|Doctrines|| ||Yoruba believe in a supreme being, in primordial divinities, and spirits that have been deified. God is known as Olodumare (the one who has the fullness of everything) and Olorun (the owner of heaven, the Lord whose abode is in the heaven above). Other names are also used that reflect the Yoruba belief that God has all the possible attributes of a person. |
As the Supreme Being created heaven and earth, he also brought into existence hundreds of divinities, and the spirits (Orisa, or Imole, and Ebora). Other historical figures, such as kings, culture heroes, founders of cities, etc. were deified, and are invoked along with personifications of natural forces such as earth, wind, trees, river, lagoon, sea, rock, hills and mountains. As in other African societies, Yoruba also believe in the active existence of the deceased ancestors.
|History|| ||Traditionally, Yorubaland was constituted by semi-independent states governed by kings. Under those twenty or more kings, a greater number of subordinate rulers, at least 1000, were responsible for single towns and villages. Therefore there was never a political unity as such. The principal source of ethnic identity was language, which distinguished the Yoruba from the neighbouring traditions such as the Hausa speaking peoples. |
All the principal Yoruba kingdoms claim a common origin from the city of Ile Ife. The royal dynasties are supposedly descended from a single ancestor, the first king of Ile Ife, who is usually named Oduduwa. During Oduduwa's lifetime, or soon after his death, his sons and grandsons are said to have dispersed from Ile Ife to found their own kingdoms. In several oral traditions, the founders of the principal kingdoms are presented as the children of Oduduwa specifically by his principal wife, Omonide or Iyamode.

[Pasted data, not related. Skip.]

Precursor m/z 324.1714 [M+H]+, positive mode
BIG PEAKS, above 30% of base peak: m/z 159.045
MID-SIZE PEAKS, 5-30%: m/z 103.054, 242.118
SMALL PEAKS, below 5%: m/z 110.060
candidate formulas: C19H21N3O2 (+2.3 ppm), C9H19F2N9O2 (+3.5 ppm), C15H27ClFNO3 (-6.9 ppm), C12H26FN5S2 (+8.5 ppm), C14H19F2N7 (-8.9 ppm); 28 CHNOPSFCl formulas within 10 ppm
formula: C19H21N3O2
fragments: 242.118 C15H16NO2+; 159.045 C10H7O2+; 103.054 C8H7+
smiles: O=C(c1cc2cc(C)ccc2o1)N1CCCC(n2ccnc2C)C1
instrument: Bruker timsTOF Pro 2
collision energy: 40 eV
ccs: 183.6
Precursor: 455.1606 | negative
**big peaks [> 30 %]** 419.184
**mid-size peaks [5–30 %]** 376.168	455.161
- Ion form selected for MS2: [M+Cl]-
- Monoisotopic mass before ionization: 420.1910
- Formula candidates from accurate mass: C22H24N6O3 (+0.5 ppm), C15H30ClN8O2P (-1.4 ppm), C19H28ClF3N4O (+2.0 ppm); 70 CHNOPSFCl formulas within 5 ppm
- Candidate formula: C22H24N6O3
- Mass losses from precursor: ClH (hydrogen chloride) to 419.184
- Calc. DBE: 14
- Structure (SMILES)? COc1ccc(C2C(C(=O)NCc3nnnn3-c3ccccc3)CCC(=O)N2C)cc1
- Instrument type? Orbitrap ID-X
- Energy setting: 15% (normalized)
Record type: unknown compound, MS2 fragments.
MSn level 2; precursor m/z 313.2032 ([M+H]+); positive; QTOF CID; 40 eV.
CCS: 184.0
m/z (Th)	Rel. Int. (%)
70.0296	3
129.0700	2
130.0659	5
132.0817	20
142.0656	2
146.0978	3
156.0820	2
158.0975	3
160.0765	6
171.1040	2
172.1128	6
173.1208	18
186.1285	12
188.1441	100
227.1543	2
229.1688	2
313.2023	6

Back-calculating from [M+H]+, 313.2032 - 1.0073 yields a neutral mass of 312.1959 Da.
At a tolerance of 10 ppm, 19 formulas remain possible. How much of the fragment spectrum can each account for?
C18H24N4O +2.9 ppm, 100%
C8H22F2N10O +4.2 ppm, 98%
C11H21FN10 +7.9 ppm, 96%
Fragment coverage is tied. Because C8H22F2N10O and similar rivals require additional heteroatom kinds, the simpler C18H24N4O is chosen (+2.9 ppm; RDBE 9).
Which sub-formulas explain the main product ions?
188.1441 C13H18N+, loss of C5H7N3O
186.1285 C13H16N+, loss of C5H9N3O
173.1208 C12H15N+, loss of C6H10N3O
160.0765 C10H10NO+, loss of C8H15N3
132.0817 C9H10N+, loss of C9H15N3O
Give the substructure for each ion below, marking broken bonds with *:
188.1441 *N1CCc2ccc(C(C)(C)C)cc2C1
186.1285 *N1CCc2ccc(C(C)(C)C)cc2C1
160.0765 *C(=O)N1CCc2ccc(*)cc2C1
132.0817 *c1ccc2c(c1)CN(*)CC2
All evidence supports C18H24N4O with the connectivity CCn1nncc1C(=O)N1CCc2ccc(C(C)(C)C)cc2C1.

While the history of Yoruba religion has been of a variety of traditional forms throughout the kingdoms, traders came into contact with Islam as early as the 17th Century, and Islam was established in Ketu before the 18th Century, so that between 1755 and 1780 (the reign of Oba Adele I) there were already Muslims in Lagos. While Christian missionaries arrived in Yorubaland by the middle of the 19th Century, Christianity spread rapidly, and independent churches such as Aladura sprang up throughout Yorubaland by the earlier part of the 20th Century.
|Symbols|| ||Yams are considered important symbols of thanksgiving by the Yoruba, whose main occupation is farming. As a result, even fishing communities offer new yams to the divinities before they themselves consume them. For example, the Eje festival is an annual event in Itebuu-Manuwa during which the Yoruba leader gives yams to Malokum (god of the sea), to the ancestors, and to other local spirits and divinities believed to be responsible for making the crops do well on the land.|
In the case of divination (ifa), objects such as cowry-shells and palm nuts are used to allow the reading by a priest (babalawo) of possible influences by supernatural forces on a particular person. Therefore those objects symbolize the wishes of the supernatural world, specifically of Ifa himself, the wisest of all deities, and the chief counsellor of the supreme deity Olorun. Also the akoko tree (newboldia laevis) is regarded as a sacred tree, and a symbolic marker for sacred spots.
|Adherents|| ||No official figures available.|
| ||South Western Nigeria, Oyo, Ondo, Ogun, Lagos and Kwara States, and a section of the Bendel State. Some Yoruba groups are also found in Togo and Benin.|